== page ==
A Tale of Two Cities-The last goodbyes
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The last goodbyes
At that same hour in the early afternoon a coach going out of Paris drives up to the gates of the city.
'Who goes there? Show us your papers!'The guard looks at the papers. 'Alexandre Manette, Doctor. Which is he?
This is Dr Manette;this helpless1 old man, whispering crazily to himself.
'The last few days of the Revolution have been too much for him, 'said the guard with a cruel laugh. 'Lucie his daughter. The wife of Evrémonde. Which is she?
This is she. With her child, little Lucie, beside her.
'Hah, your husband has another meeting today. Sydney Carton. Lawyer, English. Which is he?
He is here, in the corner. He is not well.
'And Jarvis Lorry. Banker, English. Which is he?
'I am he, and the last, 'says Jarvis Lorry.
'Here are your papers, Jarvis Lorry. You may go.
There are wildly beating hearts in the coach, and trembling hands;there is the heavy breathing of the unconscious traveller. But onwards the coach goes;the horses are fast, and there are no shouts behind them on the road.
Also that afternoon Madame Defarge was talking with her friends.
'My husband is a good citizen, but he is not strong enough. He feels sorry for the Doctor. I say that all the Evrémonde people must go to the Guillotine. The wife and the child must follow the husband.
'They're both fine heads for the Guillotine, 'said Jacques Three. 'Their heads will be a pretty sight when they are shown to the people. Yes, they too, must die.
'But I'm afraid that my husband may warn them and let them escape, 'Madame Defarge went on, 'and I must do something myself. After the death of Evrémonde at three this afternoon we'll go to the Tribunal and accuse them.
The others agreed willingly. 'No one must escape. More heads must fall.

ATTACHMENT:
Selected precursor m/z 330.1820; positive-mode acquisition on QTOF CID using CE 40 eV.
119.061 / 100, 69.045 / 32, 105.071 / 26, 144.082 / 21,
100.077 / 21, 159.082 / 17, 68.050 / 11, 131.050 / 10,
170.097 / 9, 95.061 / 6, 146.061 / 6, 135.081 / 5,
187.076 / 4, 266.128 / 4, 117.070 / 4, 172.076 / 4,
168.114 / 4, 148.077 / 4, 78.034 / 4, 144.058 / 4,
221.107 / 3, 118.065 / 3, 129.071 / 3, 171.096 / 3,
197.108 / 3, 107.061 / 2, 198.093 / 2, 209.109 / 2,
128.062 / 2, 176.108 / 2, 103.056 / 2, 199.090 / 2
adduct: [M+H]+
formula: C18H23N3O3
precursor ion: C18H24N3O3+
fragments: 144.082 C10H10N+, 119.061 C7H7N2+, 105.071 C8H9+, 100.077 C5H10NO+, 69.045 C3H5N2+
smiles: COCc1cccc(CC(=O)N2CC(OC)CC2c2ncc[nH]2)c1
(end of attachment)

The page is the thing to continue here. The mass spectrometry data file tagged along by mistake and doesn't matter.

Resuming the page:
'Lucie Manette will be at home now, waiting for the moment of her husband's death, 'said Madame Defarge. ' I will go to her. She will say things against the Revolution, and condemn2 herself. Here, take my knitting3 and keep my usual seat near the Guillotine.
'Don't be late, 'said her friend.
'To see the death of Evrémonde, I shall not be late, 'replid the cruel voice of Madame Defarge.
There were many women in Paris at that time who hated the nobles and wanted to see them die. But of all these women, Madame Defarge was the one most feared. All her life she had been filled with hate. It was nothing to her that an innocent4 man was going to die because of his father's and his uncle's crimes. She wanted more. Hidden in her clothes were a gun and a sharp knife, and with her usual confident step, she began to walk to Dr Manette's house.
The house was not yet empty. Miss Pross and Jerry Cruncher were there, preparing to follow Mr Lorry's coach. Mr Lorry had decided5 that two coaches were better than one;with fewer passengers, each coach would travel faster. But Miss Pross was still worried. A second coach leaving from the house might suggest an escape.
'Mr Cruncher, 'she said, 'you must go and stop our coach coming here. Drive to the church instead, and I'll meet you there at three o'clock.
Jerry hurried away. It was twenty past two, and at once Miss Pross began to get herself ready to leave. She was washing her face when she suddenly looked up and saw a figure standing6 in the room.
Madame Defarge looked at her coldly. 'The wife of Evrémonde;where is she?
Miss Pross quickly stood in front of the door to Lucie's room. 'You're a cruel, dangerous woman, but you won't frighten me, 'she said, breathing hard.
Each woman spoke7 in her own language, and neither understood the other's words. But Madame Defarge knew that Miss Pross was a true friend of the Doctor's family, and Miss Pross knew that Madame Defarge was the family's enemy.
'I wish to see the wife of Evrémonde. Go and tell her. Do you hear me? 'said Madame Defarge. She stared angrily at Miss Pross, but Miss Pross stared back just as angrily.
'I am desperate, 'said Miss Pross. 'I know that the longer I can keep you here, the greater hope there is for my darling girl. If you fight me, I'll fight back!
Madame Defarge stepped forward and called loudly, 'Citizen Doctor!Wife of Evrémonde!Answer me!
There was no answer and Madame Defarge quickly opened three of the doors and saw that the rooms were empty. One door was still closed.
'If they are not in that room, they are gone. But they can be followed and brought back. 'She went towards the door, but Miss Pross jumped forward and held her round the waist. Madame Defarge was used to the fighting in the streets and was strong, but love is stronger than hate and Miss Pross did not let go. Madame Defarge tried to pull out her knife.
'No, 'said Miss Pross, 'it's under my arm. You shall not have it.